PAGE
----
Apple on Wednesday lowered its revenue guidance and gross margin from previously projected figures, and blamed several factors including a weakening Chinese economy and lower-than-expected iPhone revenue "primarily in Greater China." The region represents about 15 percent of Apple's revenue, according to analysts.
But an economic slowdown in China would have limited impact on Samsung compared to the iPhone maker, according to Daniel Yoo, head of global strategy and research at South Korea-based Kiwoom Securities.
He explained to CNBC by email that Samsung, the world's top smartphone maker by market share, accounts for less than 1 percent of mobile phones in China, so it's less exposed to Asia's largest economy.
And on the chip side of Samsung's business, China's ambition to build up its domestic semiconductor industry — part of the Made in China 2025 plan — may slow down due to Beijing's ongoing trade war with Washington.
"Which means Samsung will continue to be (the) dominant player in this business for the long period of time," he said.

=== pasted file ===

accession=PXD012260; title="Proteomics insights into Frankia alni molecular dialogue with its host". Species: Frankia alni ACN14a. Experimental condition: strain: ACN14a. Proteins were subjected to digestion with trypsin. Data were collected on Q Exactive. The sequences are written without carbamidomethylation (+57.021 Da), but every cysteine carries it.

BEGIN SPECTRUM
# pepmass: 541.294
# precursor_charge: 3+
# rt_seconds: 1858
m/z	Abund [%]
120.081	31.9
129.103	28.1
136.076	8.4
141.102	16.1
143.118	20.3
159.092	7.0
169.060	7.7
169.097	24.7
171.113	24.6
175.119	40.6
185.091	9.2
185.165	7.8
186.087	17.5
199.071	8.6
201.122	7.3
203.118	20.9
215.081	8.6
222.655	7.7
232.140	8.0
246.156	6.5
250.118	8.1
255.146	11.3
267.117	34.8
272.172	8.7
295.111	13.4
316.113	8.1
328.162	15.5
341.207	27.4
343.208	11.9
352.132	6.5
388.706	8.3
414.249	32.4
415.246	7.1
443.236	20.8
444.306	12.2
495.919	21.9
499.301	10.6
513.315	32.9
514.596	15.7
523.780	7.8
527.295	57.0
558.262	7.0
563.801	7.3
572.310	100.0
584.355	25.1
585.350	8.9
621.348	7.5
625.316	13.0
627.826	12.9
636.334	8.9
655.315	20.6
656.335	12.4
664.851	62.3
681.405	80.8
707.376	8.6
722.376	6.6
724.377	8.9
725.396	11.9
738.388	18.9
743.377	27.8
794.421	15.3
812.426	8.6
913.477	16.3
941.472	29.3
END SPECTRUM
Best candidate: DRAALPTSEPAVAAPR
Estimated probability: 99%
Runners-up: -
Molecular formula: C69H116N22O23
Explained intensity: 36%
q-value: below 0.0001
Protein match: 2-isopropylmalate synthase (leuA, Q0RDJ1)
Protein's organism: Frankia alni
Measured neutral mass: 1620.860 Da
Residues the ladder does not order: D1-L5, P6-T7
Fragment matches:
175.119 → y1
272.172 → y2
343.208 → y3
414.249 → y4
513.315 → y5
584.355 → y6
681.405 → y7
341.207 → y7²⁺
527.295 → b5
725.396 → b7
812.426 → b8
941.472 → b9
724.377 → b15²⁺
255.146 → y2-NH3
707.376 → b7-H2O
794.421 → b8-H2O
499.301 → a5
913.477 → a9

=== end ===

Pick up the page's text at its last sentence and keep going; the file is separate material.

The production of memory chips used in smartphones and data centers is a high-performing business for Samsung. In its latest round of announced earnings, Samsung posted a 21 percent rise in profit.
Samsung, an important components supplier to Apple as well as a competitor in the smartphone market, fell 1.81 percent in the morning session, falling behind the broader Kospi index in South Korea.
Some of the recent data out of Beijing have been soft: Factory activity in small, medium and large enterprises slowed in December, fueling concerns of an economic slowdown amid heightened trade tensions with the U.S.
Still, a general slowdown in Chinese domestic consumption growth could ultimately have an impact on Samsung's share price, Yoo said, adding that Apple's performance also remained a potential risk. He also predicted negative earnings growth for Samsung in 2019, which could put additional pressure on the stock price.
Gil Luria, director of research at D.A. Davidson & Co, told CNBC that an economic slowdown in China may have a "chilling effect on many more companies that do business in the country."
Meanwhile, Samsung saw more than 13 percent year-over-year decline in global smartphone shipments over the third quarter of 2018, according to International Data Corporation. For its part, Apple saw a fractional gain of 0.5 percent.